Identifying Depression in Individuals with Renal Disease

According to the National Institute for Mental Health, nearly 10% of Americans have mood problems, and those with End Stage Renal Disease (ESRD) are twice as likely to have symptoms of depression. In individuals who have received a kidney transplant, and those awaiting one, depression directly affects mortality because it influences a client’s outlook, disposition and adherence to treatment. Therefore, determining who is at increased risk for depression among this group of people is critically important. In an attempt to identify which scale is most effective for measuring depression in clients with ESRD, researchers at Simon Fraser University and the University of British Columbia assessed 455 clients, with and without ESRD, using the Beck Depression Inventory –II (BDI-II) and the Center for Epidemiologic Studies Depression Scale (CES-D).

Although the BDI-II is reliable for identifying depressive symptoms in the general population, the team theorized that the CES-D would be a more accurate tool for people with ESRD. “The CES–D differs from this and other self-report measures of depression, in that it specifically examines symptoms separately within four distinct domains (Depressive Affect, Absence of Well-Being, Somatic Symptoms, and Interpersonal Affect),” said  Theone S. E. Paterson  of Simon Fraser University and lead author of the study. “This differentiation between four symptom domains offered by the CES–D incorporates the ability to explore the presence or absence of positive affect and interpersonal symptoms, which may allow for a more comprehensive, although still brief and easily manageable, assessment of depression in this patient population.”

The researchers found that the measures provided in the CES-D isolated specific symptoms of depression more accurately than the BDI-II, particularly in the second-order depression symptoms. “Specifically, this information may be important in the characterization of depression among these patients.” The team added, “Use of the CES-D will not only save clinicians (and patients) time in assessment but will also ensure that important aspects of depression are assessed, likely increasing accuracy of diagnosis and subsequent treatment.”

Paterson, T. S. E., O’Rourke, N., Elmer, E., Shapiro, R. J., & Thornton, W. L. (2011, September 12). The Composition and Structure of Depressive Symptomatology in Renal Disease. Canadian Journal of Behavioural Science/Revue canadienne des sciences du comportement. Advance online publication. doi: 10.1037/a0025104

© Copyright 2011 by By John Smith, therapist in Bellingham, Washington. All Rights Reserved. Permission to publish granted to

The preceding article was solely written by the author named above. Any views and opinions expressed are not necessarily shared by Questions or concerns about the preceding article can be directed to the author or posted as a comment below.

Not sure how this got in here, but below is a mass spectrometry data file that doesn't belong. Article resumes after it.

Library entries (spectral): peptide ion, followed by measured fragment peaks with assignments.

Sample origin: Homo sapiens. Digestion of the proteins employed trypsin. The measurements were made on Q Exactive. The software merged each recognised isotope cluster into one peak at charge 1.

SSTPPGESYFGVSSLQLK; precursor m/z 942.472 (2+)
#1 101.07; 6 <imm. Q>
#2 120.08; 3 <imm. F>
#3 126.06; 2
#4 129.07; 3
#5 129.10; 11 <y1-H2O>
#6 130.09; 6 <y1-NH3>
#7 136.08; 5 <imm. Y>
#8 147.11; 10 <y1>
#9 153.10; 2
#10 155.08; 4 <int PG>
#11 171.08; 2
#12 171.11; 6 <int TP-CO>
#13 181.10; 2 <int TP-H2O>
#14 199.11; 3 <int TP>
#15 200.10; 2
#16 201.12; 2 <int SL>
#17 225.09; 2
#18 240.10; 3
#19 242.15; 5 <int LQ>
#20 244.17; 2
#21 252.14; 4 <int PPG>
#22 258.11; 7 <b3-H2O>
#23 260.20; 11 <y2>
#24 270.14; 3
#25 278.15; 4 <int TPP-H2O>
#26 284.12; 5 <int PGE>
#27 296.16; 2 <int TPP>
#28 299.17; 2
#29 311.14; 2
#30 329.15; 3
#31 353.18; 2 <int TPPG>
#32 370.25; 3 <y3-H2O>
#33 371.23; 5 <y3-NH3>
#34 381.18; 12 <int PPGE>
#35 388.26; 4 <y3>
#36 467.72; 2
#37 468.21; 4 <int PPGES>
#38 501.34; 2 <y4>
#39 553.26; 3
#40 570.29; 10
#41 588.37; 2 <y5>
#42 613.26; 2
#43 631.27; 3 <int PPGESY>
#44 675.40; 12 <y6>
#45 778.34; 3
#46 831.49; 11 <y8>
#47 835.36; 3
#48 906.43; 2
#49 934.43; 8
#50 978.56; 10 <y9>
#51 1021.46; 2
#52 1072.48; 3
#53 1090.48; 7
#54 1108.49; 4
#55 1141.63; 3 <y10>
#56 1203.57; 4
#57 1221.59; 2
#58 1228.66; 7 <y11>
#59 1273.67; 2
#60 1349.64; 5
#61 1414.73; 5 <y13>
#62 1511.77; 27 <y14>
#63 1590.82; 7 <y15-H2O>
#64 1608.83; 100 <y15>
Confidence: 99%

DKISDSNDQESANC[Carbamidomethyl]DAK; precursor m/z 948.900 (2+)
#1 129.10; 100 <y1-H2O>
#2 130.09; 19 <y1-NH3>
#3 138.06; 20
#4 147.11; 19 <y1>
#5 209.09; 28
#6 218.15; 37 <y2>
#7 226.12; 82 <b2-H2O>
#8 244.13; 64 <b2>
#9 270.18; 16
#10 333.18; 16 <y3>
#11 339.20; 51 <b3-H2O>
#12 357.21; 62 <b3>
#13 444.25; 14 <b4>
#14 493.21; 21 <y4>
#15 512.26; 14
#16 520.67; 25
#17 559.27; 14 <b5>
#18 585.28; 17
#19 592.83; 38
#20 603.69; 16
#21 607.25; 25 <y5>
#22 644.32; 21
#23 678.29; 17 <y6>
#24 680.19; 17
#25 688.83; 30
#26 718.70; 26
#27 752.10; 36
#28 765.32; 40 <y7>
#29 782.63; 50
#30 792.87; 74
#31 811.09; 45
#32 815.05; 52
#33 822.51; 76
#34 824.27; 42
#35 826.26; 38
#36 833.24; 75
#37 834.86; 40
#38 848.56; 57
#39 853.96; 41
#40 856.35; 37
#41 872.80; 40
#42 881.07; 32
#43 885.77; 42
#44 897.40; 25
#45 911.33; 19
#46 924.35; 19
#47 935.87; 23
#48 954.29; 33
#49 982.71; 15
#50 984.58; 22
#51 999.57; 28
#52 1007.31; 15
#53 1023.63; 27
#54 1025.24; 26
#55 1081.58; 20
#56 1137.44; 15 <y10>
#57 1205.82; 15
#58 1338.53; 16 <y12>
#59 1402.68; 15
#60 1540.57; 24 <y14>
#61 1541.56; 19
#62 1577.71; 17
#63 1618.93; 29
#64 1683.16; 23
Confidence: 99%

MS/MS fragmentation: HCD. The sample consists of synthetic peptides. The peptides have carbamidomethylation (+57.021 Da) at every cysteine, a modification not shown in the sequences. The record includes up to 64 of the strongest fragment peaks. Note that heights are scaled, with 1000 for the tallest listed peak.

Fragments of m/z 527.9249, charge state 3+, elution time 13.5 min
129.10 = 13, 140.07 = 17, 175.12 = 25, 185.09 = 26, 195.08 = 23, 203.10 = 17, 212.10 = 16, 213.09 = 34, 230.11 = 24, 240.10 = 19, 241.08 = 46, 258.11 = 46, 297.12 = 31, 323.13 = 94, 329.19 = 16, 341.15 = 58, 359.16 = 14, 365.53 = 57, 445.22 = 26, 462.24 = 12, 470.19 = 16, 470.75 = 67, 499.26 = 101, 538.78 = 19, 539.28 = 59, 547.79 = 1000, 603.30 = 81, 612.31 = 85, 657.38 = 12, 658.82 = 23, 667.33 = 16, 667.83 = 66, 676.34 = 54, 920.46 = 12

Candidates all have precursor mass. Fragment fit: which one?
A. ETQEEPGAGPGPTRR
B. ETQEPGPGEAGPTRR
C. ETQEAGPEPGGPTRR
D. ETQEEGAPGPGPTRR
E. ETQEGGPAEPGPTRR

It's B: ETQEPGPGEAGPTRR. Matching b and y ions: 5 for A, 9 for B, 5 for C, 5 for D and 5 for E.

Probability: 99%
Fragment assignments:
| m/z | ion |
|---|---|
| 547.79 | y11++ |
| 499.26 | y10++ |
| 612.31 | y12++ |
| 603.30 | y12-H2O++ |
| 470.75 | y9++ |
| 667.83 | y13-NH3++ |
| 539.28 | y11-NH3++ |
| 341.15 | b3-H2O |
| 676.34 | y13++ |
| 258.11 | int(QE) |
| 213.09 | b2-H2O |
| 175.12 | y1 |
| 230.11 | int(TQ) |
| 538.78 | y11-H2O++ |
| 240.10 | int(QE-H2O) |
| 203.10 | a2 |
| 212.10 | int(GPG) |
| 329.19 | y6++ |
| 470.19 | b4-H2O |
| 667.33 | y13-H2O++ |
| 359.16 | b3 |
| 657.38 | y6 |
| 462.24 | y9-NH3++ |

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  • Michel J.

    Michel J.

    September 21st, 2011 at 11:29 AM

    Wow, i never thought depression could be a matter of life and death for a person. But yes, our outlook has a lot to do with everything about us :|

    And if one method is giving a better way to identify and measure this depression then i say we should give it all the push we can and hope to see it being adopted everywhere, so that we can better identify those at risk and provide help to them.

  • Neely


    September 21st, 2011 at 12:25 PM

    To have live your life hooked to a dialysis machine as many end stage renal patients have to face is pretty scary, and yes I can see how this very easily could feed the depression of one who is already predisposed to living with this condition. A disease like renal disease has to feel very terminal and there fore it is easy that one could slip into feeling sorry for himself and feeling like there is no end in sight. And given that many have waited for years for a transplant that never comes through for them has to make them feel even worse about their situation.

  • Simon V.

    Simon V.

    September 23rd, 2011 at 3:33 PM

    Nothing is more depressing than knowing that their are kidneys out there but you’re still number 33 in line or whatever this may be. All you have left to do is wait for a new kidney as you slowly die, hoping that you’ll get your kidney before it is too late. When hope is all you have left and you are powerless to changing how soon you get a transplant, not being depressed would be more unusual.

    Therapy should be a standard for those with renal disease ,not just something that you should consider doing. Your will to survive is very strong indeed, and therapy could hold your will strong even through the worst of depression.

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